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Hong Kong Beaches Are Swamped With Trash, and No One Knows Why

The piles of rubbish could be transported by ocean currents or recent floods

Trash on Cheung Sha Beach, Lantau (Ocean Recovery Alliance)
smithsonian.com

This time of year, many Hong Kong residents relax on the beach or splash in the waves. But this year, that’s not really possible; for the last two weeks, the beaches have been inundated with trash washing up on shore.

“Trash on the beach is nothing new in Hong Kong, but this is completely different to what we would normally see,” Gary Stokes, Southeast Asia Director of the Sea Shepherd Conservation Society tells James Griffiths at CNN. Yet, according to Stokes, most of the normal beach trash is from local sources. But labels found on much of the debris indicates it's coming from mainland China.

Locals lit up social media complaining about the problem, but little has been done to address the situation or investigate its origin. "There is a tragedy happening in Hong Kong now, and effectively a solidified 'oil spill' of trash/plastic washing up on Hong Kong's beaches," writes Doug Woodring on Facebook.

Woodrig is co-founder of a local conservation group Ocean Recovery Alliance, who released an app called Global Alert that allows locals to report trash build ups on beaches, reports Josh Horwitz at Quartz. So far, trash is covering all the beaches on Lantau Island, the largest in the municipality, and many beaches on Hong Kong Island, including Stanley Beach, which hosts the annual dragon boat races.

No one knows exactly where the trash is coming from. Stokes tells Griffiths that an unusual wind pattern or tide may be simply redirecting mainland trash that normally floats out to sea. “This could be putting the spotlight on a lot of illegal dumping that was already going on,” he says.

According to Stokes, an island called Wai Ling Ding in the Zhuhai municipality south of Hong Kong could be to blame. Stokes says a giant dump on the island is pushing trash into the sea and toward Hong Kong. “It’s pretty much like a glacier of trash that keeps sliding down the hill,” he tells Griffiths.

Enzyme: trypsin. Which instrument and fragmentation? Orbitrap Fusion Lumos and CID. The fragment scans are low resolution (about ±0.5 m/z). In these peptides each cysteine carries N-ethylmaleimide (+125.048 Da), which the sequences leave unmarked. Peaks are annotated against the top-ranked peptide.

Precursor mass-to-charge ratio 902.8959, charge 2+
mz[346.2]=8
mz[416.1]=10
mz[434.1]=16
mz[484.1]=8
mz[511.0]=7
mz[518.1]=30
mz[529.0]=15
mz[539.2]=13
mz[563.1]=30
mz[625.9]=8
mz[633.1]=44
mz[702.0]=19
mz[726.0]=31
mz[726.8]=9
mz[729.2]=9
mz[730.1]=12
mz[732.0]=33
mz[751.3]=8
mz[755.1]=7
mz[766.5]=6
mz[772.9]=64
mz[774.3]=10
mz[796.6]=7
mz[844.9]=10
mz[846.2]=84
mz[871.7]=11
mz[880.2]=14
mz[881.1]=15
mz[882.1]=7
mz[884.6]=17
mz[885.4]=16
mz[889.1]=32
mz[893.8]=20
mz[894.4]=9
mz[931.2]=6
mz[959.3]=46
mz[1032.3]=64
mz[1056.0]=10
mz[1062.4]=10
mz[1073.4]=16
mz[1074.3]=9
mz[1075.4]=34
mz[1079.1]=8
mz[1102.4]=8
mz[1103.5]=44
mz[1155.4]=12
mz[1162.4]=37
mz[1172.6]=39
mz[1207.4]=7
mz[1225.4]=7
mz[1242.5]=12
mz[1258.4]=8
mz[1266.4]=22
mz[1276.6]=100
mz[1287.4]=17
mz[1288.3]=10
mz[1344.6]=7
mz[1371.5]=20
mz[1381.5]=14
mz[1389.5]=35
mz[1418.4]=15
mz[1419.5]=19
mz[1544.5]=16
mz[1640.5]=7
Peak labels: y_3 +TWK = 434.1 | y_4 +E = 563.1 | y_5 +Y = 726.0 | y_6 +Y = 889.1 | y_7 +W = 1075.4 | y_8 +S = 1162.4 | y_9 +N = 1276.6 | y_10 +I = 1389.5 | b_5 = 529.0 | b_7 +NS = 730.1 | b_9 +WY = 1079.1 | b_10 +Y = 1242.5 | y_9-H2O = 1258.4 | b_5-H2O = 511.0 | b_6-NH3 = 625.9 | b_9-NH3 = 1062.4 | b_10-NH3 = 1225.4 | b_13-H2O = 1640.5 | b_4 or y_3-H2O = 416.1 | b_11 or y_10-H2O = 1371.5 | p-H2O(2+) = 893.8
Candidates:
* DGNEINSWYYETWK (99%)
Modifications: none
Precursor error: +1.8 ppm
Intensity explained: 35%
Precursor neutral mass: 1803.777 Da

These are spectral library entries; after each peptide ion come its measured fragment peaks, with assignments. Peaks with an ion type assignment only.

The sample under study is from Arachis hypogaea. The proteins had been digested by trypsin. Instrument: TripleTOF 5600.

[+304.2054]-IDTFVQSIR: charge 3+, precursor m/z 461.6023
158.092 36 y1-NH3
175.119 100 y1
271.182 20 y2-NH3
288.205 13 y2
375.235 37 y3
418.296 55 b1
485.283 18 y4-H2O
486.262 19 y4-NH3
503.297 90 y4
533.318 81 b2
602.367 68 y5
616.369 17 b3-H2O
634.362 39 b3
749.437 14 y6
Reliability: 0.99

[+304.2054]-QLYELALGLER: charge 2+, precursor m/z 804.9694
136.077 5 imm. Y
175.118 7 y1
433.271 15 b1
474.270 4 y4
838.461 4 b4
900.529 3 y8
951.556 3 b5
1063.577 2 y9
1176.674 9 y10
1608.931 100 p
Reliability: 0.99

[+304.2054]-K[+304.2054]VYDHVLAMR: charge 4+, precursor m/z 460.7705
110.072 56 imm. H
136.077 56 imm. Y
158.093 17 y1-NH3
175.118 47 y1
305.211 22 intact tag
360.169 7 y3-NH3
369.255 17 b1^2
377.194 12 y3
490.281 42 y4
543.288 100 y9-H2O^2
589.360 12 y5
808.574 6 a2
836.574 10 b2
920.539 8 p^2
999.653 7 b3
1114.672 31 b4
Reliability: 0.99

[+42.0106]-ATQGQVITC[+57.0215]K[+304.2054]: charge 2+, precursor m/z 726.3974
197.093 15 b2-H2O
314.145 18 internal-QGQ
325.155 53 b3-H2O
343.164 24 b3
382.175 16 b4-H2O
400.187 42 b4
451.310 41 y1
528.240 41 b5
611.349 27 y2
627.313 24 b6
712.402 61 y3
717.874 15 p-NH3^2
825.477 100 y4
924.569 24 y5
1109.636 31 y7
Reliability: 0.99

After weeks of keeping mum about the problem, the Hong Kong government finally made a statement about the trash this morning. Adam Wright and Kylie Knott at the South China Morning Post report that officials blame recent floods in China’s Pearl River Basin for the “plastic tide.”

“We suspect that the floods in mid-June on the mainland might have brought the refuse to the sea and then the refuse is brought to Hong Kong by the southwest monsoon wind and the sea currents,” the Hong Kong Environmental Protection Department states, also pointing to a similar trash buildup after major mainland flooding in 2005. The agency has not announced plans to address the problem. 

In the meantime, locals and conservationists are taking the cleanup into their own hands. Sea Kayak Hong Kong's David Wilson tells South China Morning Post that he found several dead sea creatures, one wrapped in plastic. “It was a shock," he says. "Hong Kong has had a trash problem for a very long time—it’s in denial. We only found one spot 15 meters long that did not have rubbish.”

So far, volunteers are cleaning up some of the trash, and in September thousands of volunteers will descend on the beaches as part of the 16th Annual Hong Kong Cleanup Challenge.

About Jason Daley

Jason Daley is a Madison, Wisconsin-based writer specializing in natural history, science, travel, and the environment. His work has appeared in Discover, Popular Science, Outside, Men’s Journal, and other magazines.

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